23: It’s a Bird! It’s a Beast! It’s... an Ostrich?

Cyrano has heard a lot about neo-Aristotelian physics from his fellow zoo-mate, Domingo Gonsales. Unfortunately, the knowledge is not going to do him a lot of good in a courtroom: the examiners won’t answer questions, and the jury figures “If it looks like a bird, walks like a bird and talks like a Moon-being, well, two out of three isn’t bad; it must be a bird.”

That’s pretty much how we passed the time. The little Spaniard was quite intelligent. We talked only at night, between 6 a.m. and evening; otherwise we would have been distracted by the large crowds that came to look at us in our dwelling place. Some of them threw stones at us; others, nuts; still others, grass. The town was abuzz with talk of the King’s animals.

We were fed regularly, and the King and Queen quite often enjoyed feeling my abdomen to see if I weren’t pregnant; they were extraordinarily eager to have a whole family of little animals like us.

Perhaps I was more attentive than my male companion was to their facial expressions and tones of voice, but I learned to understand their language and to speak it a little. Immediately the news spread throughout the kingdom that two little wild men had been discovered. We were smaller than everybody else because the wilderness had provided us with such bad food. And it was a genetic defect that caused us to have forelimbs that weren’t strong enough to support us.

This belief gained strength through repetition despite the priests of the country. They opposed it, saying that it was an awful impiety to believe that not only animals but monsters might be of the same species as they.

The less impassioned added that it seemed more likely that domesticated animals would participate in the privilege of humanity because they were born in that country; it would seem less likely to be true of a monstrous animal that said it had been born somewhere or other on the Moon.

And consider the difference between us and them. We walk on four feet because God would not want to entrust such a precious thing to a less steady posture. He was afraid of accidents, which is why he took the trouble to provide us with four supports, lest we topple over. But he did not bother with the construction of the two animals and abandoned them to the caprice of nature, which did not worry about losing such trifles and supported them on only two feet.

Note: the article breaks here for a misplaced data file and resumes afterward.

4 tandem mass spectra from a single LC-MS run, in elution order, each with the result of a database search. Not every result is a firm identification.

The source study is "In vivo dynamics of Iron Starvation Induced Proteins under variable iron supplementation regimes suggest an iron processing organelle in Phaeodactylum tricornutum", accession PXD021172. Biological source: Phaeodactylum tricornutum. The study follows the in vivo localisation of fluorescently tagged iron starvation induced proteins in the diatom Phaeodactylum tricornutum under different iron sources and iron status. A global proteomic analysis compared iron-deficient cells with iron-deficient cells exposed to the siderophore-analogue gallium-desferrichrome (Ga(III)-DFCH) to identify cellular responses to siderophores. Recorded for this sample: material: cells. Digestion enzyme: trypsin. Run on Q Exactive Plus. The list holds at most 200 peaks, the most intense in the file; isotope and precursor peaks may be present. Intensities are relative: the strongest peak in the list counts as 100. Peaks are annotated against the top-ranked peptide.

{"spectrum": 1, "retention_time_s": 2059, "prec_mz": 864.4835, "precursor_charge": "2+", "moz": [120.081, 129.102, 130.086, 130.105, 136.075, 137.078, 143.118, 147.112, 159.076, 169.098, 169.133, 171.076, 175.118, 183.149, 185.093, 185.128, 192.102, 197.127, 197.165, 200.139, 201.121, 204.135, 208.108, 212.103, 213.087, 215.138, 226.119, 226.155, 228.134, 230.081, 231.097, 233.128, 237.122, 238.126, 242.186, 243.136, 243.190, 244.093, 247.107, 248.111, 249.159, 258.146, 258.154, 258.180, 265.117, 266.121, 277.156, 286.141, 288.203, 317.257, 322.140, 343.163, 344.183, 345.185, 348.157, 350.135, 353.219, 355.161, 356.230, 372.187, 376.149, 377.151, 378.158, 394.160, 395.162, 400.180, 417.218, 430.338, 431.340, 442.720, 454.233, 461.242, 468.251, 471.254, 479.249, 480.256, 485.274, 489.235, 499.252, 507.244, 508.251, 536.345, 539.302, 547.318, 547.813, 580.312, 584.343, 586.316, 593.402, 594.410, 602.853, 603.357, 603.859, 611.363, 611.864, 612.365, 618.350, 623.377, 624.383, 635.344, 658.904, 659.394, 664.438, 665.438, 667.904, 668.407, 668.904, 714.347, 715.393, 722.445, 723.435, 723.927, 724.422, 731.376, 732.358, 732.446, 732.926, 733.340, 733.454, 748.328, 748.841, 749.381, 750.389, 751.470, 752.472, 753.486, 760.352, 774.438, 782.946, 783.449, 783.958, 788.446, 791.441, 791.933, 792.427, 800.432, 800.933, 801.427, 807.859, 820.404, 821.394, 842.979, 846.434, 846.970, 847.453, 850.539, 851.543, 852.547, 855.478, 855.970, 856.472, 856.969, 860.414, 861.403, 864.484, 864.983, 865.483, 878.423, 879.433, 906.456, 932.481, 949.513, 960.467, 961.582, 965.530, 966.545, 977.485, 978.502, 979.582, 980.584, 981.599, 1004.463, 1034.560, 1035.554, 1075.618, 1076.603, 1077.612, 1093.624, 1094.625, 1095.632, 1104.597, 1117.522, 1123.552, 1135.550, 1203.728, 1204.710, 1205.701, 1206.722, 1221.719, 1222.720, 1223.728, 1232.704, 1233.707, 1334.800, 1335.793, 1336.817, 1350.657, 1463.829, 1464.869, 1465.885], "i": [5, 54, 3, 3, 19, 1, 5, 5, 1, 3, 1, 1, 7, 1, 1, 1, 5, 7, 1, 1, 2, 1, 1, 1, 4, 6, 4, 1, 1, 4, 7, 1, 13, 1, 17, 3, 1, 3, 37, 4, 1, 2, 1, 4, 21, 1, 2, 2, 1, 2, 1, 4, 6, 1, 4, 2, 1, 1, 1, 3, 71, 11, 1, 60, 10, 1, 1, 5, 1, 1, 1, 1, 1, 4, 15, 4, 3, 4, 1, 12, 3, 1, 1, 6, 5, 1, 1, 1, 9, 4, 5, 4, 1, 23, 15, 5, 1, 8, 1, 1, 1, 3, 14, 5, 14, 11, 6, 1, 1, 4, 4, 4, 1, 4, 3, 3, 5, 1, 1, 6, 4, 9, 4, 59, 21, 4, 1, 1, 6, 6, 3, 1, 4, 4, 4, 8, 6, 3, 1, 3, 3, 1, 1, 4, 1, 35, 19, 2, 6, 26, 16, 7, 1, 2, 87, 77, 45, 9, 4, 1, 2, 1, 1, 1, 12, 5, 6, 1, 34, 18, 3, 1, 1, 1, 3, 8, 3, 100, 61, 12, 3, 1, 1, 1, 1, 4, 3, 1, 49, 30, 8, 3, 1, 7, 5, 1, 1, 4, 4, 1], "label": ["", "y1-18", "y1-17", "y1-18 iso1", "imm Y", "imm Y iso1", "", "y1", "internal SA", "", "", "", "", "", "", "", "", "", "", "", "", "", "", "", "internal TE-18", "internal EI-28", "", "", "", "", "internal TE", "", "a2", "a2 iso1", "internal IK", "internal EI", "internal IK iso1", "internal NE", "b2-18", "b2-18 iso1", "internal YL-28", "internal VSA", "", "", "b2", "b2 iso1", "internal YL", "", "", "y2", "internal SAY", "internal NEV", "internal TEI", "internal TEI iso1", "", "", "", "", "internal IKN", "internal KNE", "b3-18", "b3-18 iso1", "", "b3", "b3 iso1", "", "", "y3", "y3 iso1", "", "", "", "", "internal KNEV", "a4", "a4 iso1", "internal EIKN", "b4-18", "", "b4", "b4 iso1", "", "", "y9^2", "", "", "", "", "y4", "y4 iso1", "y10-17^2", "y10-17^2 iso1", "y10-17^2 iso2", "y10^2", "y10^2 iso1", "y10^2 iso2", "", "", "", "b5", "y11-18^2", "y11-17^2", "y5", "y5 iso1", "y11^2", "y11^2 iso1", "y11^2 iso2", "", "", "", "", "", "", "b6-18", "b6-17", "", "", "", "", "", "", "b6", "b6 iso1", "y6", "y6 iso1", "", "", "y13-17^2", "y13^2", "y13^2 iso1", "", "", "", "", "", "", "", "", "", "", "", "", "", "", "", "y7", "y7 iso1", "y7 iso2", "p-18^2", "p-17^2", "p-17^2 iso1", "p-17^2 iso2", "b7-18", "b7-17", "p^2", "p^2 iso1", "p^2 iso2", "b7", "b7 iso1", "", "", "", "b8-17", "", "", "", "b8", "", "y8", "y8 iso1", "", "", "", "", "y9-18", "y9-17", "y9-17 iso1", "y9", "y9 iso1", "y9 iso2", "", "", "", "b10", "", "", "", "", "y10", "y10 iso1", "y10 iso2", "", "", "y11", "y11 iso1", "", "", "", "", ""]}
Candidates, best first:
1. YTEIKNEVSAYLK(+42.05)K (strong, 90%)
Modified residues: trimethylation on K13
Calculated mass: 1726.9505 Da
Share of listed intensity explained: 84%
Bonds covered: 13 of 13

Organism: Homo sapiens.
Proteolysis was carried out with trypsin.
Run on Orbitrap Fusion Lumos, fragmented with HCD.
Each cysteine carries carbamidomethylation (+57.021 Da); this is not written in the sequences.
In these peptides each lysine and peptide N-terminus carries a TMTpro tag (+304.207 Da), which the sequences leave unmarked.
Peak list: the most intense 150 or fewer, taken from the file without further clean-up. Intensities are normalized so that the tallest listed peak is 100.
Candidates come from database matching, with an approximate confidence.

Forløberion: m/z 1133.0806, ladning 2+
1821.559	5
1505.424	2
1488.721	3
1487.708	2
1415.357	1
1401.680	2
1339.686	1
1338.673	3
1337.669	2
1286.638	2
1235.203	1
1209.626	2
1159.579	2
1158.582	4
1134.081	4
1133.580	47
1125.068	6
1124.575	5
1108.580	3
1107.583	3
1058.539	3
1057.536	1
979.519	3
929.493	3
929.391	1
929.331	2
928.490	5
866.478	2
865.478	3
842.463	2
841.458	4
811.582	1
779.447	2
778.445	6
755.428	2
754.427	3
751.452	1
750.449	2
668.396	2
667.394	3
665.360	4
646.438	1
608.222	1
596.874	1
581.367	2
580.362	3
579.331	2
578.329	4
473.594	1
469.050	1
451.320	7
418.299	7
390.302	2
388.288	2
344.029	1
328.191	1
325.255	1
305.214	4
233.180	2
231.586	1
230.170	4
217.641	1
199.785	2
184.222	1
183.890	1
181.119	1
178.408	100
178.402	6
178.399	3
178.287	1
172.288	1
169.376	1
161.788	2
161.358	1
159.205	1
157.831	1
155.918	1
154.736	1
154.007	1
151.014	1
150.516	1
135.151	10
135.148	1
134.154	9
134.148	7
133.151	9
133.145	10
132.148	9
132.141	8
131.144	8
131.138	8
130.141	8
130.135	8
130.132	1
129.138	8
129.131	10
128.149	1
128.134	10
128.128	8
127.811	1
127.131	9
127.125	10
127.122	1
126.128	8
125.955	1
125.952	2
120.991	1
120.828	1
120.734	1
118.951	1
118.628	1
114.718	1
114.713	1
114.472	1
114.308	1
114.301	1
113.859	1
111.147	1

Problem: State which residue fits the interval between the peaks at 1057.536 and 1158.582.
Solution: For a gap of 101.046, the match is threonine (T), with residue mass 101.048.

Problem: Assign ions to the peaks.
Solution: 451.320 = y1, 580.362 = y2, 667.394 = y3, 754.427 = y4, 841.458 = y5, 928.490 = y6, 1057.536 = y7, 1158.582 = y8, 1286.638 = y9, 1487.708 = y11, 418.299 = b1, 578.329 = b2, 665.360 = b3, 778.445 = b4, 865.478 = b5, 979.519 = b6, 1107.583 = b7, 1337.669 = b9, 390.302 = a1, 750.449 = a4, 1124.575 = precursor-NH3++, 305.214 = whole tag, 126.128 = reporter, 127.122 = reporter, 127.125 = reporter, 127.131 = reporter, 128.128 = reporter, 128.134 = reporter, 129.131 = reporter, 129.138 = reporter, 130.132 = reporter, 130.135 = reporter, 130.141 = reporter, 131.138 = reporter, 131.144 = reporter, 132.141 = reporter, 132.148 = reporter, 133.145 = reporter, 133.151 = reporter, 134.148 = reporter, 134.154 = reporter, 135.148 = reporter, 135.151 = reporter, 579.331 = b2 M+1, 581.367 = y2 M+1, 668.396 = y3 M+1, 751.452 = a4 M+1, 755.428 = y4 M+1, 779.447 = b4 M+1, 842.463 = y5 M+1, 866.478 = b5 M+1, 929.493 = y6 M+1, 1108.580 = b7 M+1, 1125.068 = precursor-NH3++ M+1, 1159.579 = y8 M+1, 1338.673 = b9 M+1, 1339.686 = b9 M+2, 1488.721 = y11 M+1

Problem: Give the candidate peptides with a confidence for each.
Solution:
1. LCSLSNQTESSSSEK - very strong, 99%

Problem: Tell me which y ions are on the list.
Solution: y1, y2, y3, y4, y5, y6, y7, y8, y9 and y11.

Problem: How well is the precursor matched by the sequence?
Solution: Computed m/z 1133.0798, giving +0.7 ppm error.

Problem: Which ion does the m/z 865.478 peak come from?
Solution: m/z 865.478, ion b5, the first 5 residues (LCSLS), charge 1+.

Even the birds, they said, have not been treated as badly as they. At least they have feathers to make up for the weakness of their feet and to fly when taken outdoors. By depriving the monsters of a pair of feet, nature has made them incapable of escaping our justice.

Not only that, look how they have their heads turned toward heaven! They are like that because God has deprived them of so much. Their supplicatory posture shows that they are complaining to their Creator and beseeching him to allow them our leftovers. But we have our heads turned downwards to contemplate the wealth over which we are masters, and our condition is so fortunate that there is nothing left in heaven to desire.

Every day in my quarters I head the priests tell those or similar stories. They finally swayed public opinion, and it was decided that I would be considered only a plucked parrot. They confirmed believers in that opinion because, like birds, we had only two feet. Therefore, by express order of the High Council, I was put into a cage. Every day the Queen’s birdkeeper took care to come and whistle at me as we do to starlings. And I was very happy, because my birdhouse did not lack for food.